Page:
Cisco to Open Source OpFlex Protocol in Bid to Simplify IT Management

Mike Vizard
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Cisco may be a multi-billion entity that was built around a proprietary operating system, but if recent moves are any indication, a wave of open interoperability has been steadily reshaping how Cisco is bringing next-generation IT infrastructure to market.

After previously unveiling an Application Centric Infrastructure (ACI) architecture based on RESTful application programming interfaces that makes Cisco infrastructure simpler to manage and more accessible to developers, Cisco today at the Interop 2014 conference today unveiled OpFlex, a new protocol that makes it easier to use a declarative programming language to apply policies across IT infrastructure from multiple vendors.

Co-authored by Microsoft, Citrix, IBM and Sungard Availability Services, Mike Cohen, director of product management at Cisco, says OpFlex is needed to enable IT organizations to apply policies in a much simpler way at a time when there are more interdependencies between systems than ever. Cohen says OpFlex will enable hypervisors, switches and Layer 4 through 7 network services to be automatically configured based on the policies attached to any application policy. Other vendors supporting OpFlex include Canonical, Red Hat, Avi Networks, Embrane and F5 Networks. While OpFlex currently supports the Cisco Application Policy Infrastructure Controller (APIC), Cohen says it’s only a matter of time before OpFlex is extended to include Cisco servers and third-party storage systems.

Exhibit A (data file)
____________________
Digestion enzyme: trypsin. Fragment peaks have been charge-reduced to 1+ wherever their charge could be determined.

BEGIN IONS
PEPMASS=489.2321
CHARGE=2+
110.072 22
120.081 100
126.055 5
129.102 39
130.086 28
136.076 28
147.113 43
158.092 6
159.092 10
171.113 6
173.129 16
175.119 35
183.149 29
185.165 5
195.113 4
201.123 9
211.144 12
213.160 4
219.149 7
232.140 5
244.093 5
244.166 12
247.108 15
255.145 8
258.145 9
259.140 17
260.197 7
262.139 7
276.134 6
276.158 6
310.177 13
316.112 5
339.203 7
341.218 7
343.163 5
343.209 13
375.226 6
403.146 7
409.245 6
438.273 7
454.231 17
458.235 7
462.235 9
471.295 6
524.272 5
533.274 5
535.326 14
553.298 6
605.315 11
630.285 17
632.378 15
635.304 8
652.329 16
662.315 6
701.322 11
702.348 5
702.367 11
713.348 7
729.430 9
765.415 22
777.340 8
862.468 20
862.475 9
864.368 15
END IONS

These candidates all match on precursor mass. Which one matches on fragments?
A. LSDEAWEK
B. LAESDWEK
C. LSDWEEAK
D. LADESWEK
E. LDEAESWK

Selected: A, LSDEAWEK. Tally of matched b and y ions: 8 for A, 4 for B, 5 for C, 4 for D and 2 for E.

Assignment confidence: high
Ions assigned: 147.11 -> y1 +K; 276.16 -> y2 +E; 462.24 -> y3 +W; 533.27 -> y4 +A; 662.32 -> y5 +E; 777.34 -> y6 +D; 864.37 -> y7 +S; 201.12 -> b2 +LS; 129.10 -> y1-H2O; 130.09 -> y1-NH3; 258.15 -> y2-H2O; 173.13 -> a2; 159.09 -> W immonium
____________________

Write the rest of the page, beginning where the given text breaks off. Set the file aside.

Cohen says OpFlex is compatible with the emerging OpenStack cloud management framework and that as a piece of open source software, Cisco plans to propose that OpFlex become an IETF standard. In addition, Cisco says it is working with the Project OpenDaylight software-defined networking controller initiative to create an open source, ACI-compatible policy model and OpFlex reference architecture.

There are those, of course, who would contend that promoting interoperability is not quite the same thing as embracing a completely open architecture. But from the perspective of the average IT organization, the fact that OpFlex already has a significant amount of industry support means that the divide between managing applications and IT operations is about to finally get a whole lot narrower.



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